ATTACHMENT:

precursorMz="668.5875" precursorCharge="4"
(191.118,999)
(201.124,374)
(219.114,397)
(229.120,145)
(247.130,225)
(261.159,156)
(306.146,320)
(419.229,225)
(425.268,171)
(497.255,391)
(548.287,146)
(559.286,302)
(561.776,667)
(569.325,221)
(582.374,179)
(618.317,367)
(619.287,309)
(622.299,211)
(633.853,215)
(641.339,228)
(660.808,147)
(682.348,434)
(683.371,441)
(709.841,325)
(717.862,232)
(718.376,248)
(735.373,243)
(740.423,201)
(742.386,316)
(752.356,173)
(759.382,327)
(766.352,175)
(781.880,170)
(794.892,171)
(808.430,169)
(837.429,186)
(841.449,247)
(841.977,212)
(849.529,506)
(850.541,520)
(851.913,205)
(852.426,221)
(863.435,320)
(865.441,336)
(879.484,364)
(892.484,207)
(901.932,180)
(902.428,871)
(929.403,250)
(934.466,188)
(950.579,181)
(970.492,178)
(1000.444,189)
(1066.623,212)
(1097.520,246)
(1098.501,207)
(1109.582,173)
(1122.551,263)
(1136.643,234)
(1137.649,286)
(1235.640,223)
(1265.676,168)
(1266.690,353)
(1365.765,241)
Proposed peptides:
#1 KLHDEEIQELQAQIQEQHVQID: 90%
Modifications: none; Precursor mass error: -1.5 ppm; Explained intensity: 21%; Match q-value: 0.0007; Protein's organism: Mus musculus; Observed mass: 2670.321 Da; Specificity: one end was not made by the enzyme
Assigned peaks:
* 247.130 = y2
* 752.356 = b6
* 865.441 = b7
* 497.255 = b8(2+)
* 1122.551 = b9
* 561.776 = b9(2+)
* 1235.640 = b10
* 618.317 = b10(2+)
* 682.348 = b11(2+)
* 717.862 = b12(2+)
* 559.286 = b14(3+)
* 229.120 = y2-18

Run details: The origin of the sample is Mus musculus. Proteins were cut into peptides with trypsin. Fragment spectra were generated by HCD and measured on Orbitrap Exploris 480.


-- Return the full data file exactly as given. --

precursorMz="668.5875" precursorCharge="4"
(191.118,999)
(201.124,374)
(219.114,397)
(229.120,145)
(247.130,225)
(261.159,156)
(306.146,320)
(419.229,225)
(425.268,171)
(497.255,391)
(548.287,146)
(559.286,302)
(561.776,667)
(569.325,221)
(582.374,179)
(618.317,367)
(619.287,309)
(622.299,211)
(633.853,215)
(641.339,228)
(660.808,147)
(682.348,434)
(683.371,441)
(709.841,325)
(717.862,232)
(718.376,248)
(735.373,243)
(740.423,201)
(742.386,316)
(752.356,173)
(759.382,327)
(766.352,175)
(781.880,170)
(794.892,171)
(808.430,169)
(837.429,186)
(841.449,247)
(841.977,212)
(849.529,506)
(850.541,520)
(851.913,205)
(852.426,221)
(863.435,320)
(865.441,336)
(879.484,364)
(892.484,207)
(901.932,180)
(902.428,871)
(929.403,250)
(934.466,188)
(950.579,181)
(970.492,178)
(1000.444,189)
(1066.623,212)
(1097.520,246)
(1098.501,207)
(1109.582,173)
(1122.551,263)
(1136.643,234)
(1137.649,286)
(1235.640,223)
(1265.676,168)
(1266.690,353)
(1365.765,241)
Proposed peptides:
#1 KLHDEEIQELQAQIQEQHVQID: 90%
Modifications: none; Precursor mass error: -1.5 ppm; Explained intensity: 21%; Match q-value: 0.0007; Protein's organism: Mus musculus; Observed mass: 2670.321 Da; Specificity: one end was not made by the enzyme
Assigned peaks:
* 247.130 = y2
* 752.356 = b6
* 865.441 = b7
* 497.255 = b8(2+)
* 1122.551 = b9
* 561.776 = b9(2+)
* 1235.640 = b10
* 618.317 = b10(2+)
* 682.348 = b11(2+)
* 717.862 = b12(2+)
* 559.286 = b14(3+)
* 229.120 = y2-18

Run details: The origin of the sample is Mus musculus. Proteins were cut into peptides with trypsin. Fragment spectra were generated by HCD and measured on Orbitrap Exploris 480.